Studying in a dark room is not recommended. Add lamps at night, or in the daytime, open the window coverings(open the window a little, too). People tend to study and focus better in a brighter, oxygenated room with little noise.
Turn the TV off, more often than not. Some people like to have the TV on quietly in the background. This can cut both ways in that it can distract you from time to time, but also can help you to continue studying. It may be beneficial to begin studying with the TV on in the background, and then turning it off once you're under way. The combination of visual and audio stimuli will likely reduce your studying performance, as it makes it more difficult for your brain to prioritize information acquisition (rapidly swapping attention between studying and watching TV).
Music's effect on memory performance varies between individuals. Some studies have found music to aid the memory performance of individuals with ADD/ADHD, while reducing it in individuals without the disorder. Music can be motivating (making studying more enjoyable) while still detracting from memory performance. You must determine whether you're better off with or without it. If you cannot bring yourself to study without music, it may be worth the minor negative effect it can have on memory.
Take breaks. You need some time to have fun and it is better to revise when you are feeling relaxed than to exhaust yourself studying all day! The only caveat is, you need to avoid procrastination.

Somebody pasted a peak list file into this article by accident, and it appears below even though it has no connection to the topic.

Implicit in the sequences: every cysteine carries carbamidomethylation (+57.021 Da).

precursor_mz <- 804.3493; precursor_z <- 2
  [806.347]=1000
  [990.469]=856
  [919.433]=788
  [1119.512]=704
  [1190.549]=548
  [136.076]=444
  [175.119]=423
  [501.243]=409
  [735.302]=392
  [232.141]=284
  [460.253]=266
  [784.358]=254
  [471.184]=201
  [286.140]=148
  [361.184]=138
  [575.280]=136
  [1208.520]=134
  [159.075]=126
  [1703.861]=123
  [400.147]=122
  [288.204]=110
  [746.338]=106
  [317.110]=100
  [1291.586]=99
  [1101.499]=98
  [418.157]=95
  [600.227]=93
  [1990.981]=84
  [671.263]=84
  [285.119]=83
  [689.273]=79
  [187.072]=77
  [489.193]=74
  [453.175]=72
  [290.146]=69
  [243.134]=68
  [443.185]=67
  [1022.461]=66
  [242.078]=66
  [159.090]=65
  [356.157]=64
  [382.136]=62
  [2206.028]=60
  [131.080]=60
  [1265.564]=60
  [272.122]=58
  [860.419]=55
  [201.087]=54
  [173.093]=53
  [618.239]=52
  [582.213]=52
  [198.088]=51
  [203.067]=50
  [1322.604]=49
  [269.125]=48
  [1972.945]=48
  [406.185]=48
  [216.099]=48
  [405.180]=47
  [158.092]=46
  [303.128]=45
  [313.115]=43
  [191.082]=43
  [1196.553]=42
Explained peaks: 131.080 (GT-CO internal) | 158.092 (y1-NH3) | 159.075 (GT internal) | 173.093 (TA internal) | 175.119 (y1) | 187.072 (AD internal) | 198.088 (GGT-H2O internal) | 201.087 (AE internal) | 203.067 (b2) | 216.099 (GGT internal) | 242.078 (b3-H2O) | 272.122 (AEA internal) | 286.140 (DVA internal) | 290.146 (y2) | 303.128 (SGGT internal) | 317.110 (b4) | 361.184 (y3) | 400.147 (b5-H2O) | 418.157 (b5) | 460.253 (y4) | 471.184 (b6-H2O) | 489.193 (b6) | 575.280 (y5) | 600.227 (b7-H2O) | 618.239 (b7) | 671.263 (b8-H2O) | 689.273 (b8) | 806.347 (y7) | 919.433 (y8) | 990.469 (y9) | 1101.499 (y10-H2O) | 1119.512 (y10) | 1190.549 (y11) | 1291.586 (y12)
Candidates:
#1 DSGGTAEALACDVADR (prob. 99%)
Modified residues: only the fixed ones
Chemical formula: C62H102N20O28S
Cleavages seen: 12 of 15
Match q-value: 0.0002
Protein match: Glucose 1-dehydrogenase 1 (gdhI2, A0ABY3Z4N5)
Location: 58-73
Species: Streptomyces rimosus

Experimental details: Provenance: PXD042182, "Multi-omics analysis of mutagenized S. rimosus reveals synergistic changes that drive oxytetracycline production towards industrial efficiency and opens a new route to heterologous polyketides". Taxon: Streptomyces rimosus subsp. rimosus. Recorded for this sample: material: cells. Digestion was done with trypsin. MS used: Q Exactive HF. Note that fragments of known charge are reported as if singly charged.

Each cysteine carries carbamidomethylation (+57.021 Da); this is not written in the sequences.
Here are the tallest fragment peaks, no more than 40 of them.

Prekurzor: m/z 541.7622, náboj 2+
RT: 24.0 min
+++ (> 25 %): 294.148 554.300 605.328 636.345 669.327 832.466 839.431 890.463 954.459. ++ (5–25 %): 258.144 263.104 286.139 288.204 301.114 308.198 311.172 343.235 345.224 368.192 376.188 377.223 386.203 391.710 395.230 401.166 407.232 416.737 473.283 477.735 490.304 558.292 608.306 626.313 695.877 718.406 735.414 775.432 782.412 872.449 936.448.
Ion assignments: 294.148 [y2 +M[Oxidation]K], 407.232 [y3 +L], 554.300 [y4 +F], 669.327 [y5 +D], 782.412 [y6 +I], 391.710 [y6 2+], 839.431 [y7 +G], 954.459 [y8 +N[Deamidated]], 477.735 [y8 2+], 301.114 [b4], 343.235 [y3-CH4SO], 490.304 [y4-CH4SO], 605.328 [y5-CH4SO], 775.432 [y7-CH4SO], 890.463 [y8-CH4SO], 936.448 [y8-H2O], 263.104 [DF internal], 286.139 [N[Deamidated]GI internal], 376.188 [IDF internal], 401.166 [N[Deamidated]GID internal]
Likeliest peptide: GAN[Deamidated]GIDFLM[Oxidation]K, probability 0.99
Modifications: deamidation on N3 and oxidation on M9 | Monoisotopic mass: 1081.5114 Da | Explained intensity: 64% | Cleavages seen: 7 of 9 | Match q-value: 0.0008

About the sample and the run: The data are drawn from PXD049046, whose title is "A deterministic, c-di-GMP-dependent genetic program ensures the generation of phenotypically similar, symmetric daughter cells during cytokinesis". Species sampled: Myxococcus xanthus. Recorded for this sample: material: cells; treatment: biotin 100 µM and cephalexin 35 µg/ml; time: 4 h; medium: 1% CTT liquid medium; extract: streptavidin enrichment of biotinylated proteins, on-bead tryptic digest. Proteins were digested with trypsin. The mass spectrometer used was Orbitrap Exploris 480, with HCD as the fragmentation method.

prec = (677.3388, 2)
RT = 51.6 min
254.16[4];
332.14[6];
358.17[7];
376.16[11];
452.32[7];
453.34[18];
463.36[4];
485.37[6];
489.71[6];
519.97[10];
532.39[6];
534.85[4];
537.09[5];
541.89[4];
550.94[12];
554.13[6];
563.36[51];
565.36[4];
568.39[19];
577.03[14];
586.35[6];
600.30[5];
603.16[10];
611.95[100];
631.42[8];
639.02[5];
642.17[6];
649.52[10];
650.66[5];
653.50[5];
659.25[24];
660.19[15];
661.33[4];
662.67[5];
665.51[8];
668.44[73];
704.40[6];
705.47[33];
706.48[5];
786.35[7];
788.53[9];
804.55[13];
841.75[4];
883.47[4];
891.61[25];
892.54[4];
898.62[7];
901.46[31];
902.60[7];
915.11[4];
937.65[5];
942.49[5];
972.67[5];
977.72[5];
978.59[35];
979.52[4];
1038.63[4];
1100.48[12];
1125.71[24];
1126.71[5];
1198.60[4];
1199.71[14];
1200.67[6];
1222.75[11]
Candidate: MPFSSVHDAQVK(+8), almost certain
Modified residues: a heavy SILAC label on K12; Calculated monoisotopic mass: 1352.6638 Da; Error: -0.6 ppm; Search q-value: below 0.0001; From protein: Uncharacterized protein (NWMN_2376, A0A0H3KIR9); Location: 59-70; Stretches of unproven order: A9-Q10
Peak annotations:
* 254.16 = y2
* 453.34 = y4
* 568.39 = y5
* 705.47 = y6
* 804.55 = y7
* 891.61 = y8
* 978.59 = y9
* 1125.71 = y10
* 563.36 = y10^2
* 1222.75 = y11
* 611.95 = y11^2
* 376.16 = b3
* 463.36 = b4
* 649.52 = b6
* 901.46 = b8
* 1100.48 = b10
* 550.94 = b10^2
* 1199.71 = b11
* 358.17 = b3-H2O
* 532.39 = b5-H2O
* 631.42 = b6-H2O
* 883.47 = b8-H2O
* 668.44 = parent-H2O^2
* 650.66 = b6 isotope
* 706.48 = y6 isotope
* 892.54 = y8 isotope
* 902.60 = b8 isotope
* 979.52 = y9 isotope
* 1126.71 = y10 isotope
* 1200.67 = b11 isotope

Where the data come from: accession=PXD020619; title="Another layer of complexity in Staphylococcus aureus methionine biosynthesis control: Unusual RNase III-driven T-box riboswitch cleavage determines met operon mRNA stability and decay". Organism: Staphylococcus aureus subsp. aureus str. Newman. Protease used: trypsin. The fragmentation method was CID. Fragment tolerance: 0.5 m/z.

- If you have trouble bringing yourself to study, instead of long uninterrupted sessions, chunk your work into 20 minute periods, taking a 10-minute break at the end of every period. You can vary this time to your comfort (i.e 45 minute periods with 20 minute breaks), though try to keep the ratio of more work over break time. Make sure that you structure the chunks logically so that you're not breaking up concepts across chunks, as this may make it more difficult to remember concepts in their entirety.
- Plan ahead. Always create a plan before you start studying. Remember that this plan has to be achievable. If 3 out of 5 lessons are easy and can be finished fast, finish them first, so you can spend quality time on the difficult lessons without fretting. Small tricks like these will help you complete your portions quickly.
- Review your notes. When you are finished studying one page of your notes, before you move on to the next page, ask yourself questions relating to the material on that page to see if you have remembered what you just studied. It also helps to say the answers to your questions out loud as if you were trying to explain it to someone else.
- Ask yourself: What is my teacher most likely to ask on the exam? What materials should I focus on to give myself the best chance of knowing what I need to know? What trick questions or wrinkles could my teacher introduce that might throw me for a loop?